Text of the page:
In short, it wasn’t necessary for audience members to be familiar with the same old writing devices. In fact, it was better if they weren’t. And all the same, despite treading familiar ground, Alien works as well as it does largely because it also takes the same old ingredients and presents them in a way that feels fresh. Make no mistake: the Nostromo is a Gothic castle--but it makes the concept its own, is a strange visual hybrid of man and machine. It feels alive. The film, too, is revitalized by incorporating elements of science fiction into the proceedings that feel distinct, definitive, and idiosyncratic. As such, its unique visual approach to the Gothic story has often been imitated, but seldom equaled, and never, arguably bested.
Lastly, in regards to Ripley, notions of the Last Girl were already a staple of 70s films, including Halloween, which preceded Alien by nearly a year. Furthermore, as already mentioned, the idea of a beautiful, isolated woman being chased through a Gothic castle was hardly new. What’s notably different in Scott’s film is the same old ingredient, with a twist. We can recognize her as the heroine, when it happens, but the film presents her as simply a member of seven, early on. However, when the movie morphs into the Gothic castle, later, we can observe with a certain amount of glee, that Ripley isn’t as harmless as the film makes her out to be.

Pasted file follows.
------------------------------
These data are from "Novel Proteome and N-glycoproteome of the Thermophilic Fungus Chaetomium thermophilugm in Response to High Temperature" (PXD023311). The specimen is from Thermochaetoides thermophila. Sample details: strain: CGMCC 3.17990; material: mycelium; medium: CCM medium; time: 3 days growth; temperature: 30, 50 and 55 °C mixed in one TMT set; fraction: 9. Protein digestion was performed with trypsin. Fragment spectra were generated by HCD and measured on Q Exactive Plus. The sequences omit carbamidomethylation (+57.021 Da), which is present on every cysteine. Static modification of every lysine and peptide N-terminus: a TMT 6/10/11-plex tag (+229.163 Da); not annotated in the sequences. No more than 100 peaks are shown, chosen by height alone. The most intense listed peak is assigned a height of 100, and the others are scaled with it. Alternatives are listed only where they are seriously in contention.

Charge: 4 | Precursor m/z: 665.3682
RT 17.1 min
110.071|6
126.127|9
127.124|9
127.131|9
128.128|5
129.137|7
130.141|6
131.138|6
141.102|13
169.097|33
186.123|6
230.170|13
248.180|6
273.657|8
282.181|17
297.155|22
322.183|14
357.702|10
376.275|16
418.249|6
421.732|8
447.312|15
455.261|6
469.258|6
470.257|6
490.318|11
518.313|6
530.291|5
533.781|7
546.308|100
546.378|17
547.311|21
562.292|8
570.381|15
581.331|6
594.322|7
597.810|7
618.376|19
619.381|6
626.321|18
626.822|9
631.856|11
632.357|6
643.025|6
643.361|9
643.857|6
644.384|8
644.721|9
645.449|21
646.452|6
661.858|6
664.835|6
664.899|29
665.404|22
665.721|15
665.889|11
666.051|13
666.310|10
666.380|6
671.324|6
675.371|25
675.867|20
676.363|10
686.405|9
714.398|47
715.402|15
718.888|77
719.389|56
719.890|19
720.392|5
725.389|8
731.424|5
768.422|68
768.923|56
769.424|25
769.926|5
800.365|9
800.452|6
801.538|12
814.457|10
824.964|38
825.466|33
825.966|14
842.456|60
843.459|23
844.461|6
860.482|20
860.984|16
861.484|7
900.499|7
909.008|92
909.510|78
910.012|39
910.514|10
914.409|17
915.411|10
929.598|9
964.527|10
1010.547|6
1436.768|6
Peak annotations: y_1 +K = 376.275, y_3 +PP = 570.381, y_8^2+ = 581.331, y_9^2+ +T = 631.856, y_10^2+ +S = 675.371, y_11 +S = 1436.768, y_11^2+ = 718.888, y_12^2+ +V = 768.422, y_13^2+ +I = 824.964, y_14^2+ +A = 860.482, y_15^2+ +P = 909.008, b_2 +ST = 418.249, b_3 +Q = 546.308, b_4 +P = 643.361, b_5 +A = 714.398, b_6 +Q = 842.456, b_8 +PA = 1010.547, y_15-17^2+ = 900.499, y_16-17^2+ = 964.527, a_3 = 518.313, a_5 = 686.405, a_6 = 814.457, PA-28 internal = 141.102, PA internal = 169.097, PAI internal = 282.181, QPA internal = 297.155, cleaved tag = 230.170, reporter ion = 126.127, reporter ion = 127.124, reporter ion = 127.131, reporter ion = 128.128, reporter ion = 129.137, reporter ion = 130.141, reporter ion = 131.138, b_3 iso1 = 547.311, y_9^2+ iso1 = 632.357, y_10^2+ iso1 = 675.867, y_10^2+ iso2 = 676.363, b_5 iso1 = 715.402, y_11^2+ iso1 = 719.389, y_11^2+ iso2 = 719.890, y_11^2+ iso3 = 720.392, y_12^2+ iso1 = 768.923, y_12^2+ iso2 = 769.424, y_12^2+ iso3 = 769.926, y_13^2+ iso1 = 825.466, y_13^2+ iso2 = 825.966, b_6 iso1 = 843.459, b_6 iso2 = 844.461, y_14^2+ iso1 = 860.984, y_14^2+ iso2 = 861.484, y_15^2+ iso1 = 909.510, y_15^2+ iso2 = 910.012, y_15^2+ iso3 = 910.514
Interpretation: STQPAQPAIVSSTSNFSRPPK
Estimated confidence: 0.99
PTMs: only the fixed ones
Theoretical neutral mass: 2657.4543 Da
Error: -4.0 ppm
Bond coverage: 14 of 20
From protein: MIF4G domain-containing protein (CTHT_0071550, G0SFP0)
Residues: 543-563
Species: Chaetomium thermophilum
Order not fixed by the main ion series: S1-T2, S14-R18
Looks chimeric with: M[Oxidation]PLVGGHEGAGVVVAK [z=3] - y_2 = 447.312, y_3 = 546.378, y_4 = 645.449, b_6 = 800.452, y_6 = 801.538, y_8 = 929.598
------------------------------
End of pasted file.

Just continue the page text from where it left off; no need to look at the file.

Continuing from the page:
To be sure, she is relatively defenseless, throughout: she can’t kill the creature; her weapons are effectively useless in the face of its overwhelming strength and masculine invulnerability. But, the scene in the shuttle provides us with a delightful twist. She is portrayed as the Gothic heroine, the beautiful object, when she removes her clothes; she is beautiful, vulnerable and defenseless. Yet, in this pivotal scene, she proves to be resourceful, fighting back against the powerful unstoppable creature much in the same fashion as Laurie Strode versus the Shape; Sarah Connor versus the T-800; or Lady Amalthea, the Red Bull.